By Neha Shukla
LUCKNOW: The adult tiger found dead in UP's south Kheri region probably fell prey to revenge killing and not poaching. Forest officials suspect the big cat could have poisoned by locals. Its carcass, found floating in the Sharda canal in South Kheri on Monday, was intact and had no injury marks.
"It is a suspected case of poisoning, but the exact cause would be known only after the postmortem report," said DFO, South Kheri, Neeraj Kumar. The viscera sample has been sent to IVRI Bareilly. On the basis of examination of the carcass, experts say the big cat could have died at least 30 hours before its carcass was found.
Since Sharda canal flows through Pilibhit, Kishenpur and Kheri, the dead feline could have emerged from the tiger reserves in Pilibhit or Dudhwa.
Revenge killings are a result of the growing man-animal conflict. When a tiger attacks, kills and partially eats livestock, angry villagers retaliate by spraying poison on the prey. When the tiger returns to eat the prey again, it dies of poisoning. Such cases have been reported in UP since 2008. In most cases carcasses were intact and found near water bodies since the animal rushes for water after being poisoned.
In May 2012, carcass of an adult tiger was found in a water body in Haripur range of Pilibhit. Two days later, another carcass of an adult tiger was recovered from the same range, just 250 metres away from the spot of the first carcass. Both the carcasses were intact with no injury marks. Postmortem confirmed poisoning.
A few days later, decomposed carcass of a four-year-old tiger was recovered from Kishenpur wildlife sanctuary of Dudhwa tiger reserve. The carcass was swollen, infected with maggots and had scratched rump. Locals claimed the tiger was poisoned but forest department said it died due to broken spine.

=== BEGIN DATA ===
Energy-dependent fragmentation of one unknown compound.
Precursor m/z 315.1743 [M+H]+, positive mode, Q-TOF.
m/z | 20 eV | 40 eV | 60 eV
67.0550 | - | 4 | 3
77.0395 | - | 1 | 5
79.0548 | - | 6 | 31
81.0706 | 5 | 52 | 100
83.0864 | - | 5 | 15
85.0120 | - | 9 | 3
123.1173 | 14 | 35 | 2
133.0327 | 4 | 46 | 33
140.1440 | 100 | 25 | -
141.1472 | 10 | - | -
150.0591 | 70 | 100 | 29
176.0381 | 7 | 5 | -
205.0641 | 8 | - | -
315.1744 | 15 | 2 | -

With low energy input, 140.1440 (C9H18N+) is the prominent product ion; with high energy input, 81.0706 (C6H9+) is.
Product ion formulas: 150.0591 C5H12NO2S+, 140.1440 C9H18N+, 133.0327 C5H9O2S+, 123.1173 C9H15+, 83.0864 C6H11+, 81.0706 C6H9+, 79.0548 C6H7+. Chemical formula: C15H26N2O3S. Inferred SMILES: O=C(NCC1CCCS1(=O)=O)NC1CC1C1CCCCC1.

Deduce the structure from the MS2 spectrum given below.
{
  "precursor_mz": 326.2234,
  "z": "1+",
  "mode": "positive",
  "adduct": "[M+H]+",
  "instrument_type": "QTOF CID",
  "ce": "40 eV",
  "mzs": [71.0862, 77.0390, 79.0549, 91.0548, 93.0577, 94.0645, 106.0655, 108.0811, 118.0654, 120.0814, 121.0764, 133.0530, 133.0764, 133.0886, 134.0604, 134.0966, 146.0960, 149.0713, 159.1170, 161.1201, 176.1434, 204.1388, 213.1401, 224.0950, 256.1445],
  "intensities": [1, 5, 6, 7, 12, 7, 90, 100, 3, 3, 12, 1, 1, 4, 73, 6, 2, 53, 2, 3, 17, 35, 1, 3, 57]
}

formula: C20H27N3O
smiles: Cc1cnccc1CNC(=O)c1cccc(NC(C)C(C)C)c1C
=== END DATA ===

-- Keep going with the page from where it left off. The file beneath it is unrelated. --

In August 2012, carcass of a six-year-old tiger was fished out of the Sharda canal in Pilibhit. Forest officers could not ascertain if it was a natural death or a case of poisoning. In November 2013, another tiger carcass was recovered from Pilibhit with no injury marks. Poisoning was not ruled out as cause of death.
Experts recommend compensation to villagers to check revenge killings of big cats. "Adequate compensation to locals whose cattle are killed by tigers is one of the important tools in management of tiger reserve areas aimed at controlling conflict," says programme manager, Wildlife Protection Society of India, Tito Joseph.
UP government has twice raised compensation in past five years for people whose family members or cattle were killed by big cats. In fact, UP awards the highest compensation in such cases, raising doubts whether it indicates growing cases of revenge killings in the state.
What is revenge killing: When a tiger attacks, kills and partially eats livestock, angry villagers retaliate by spraying poison on the prey. When the tiger returns to eat the prey again, it dies of poisoning.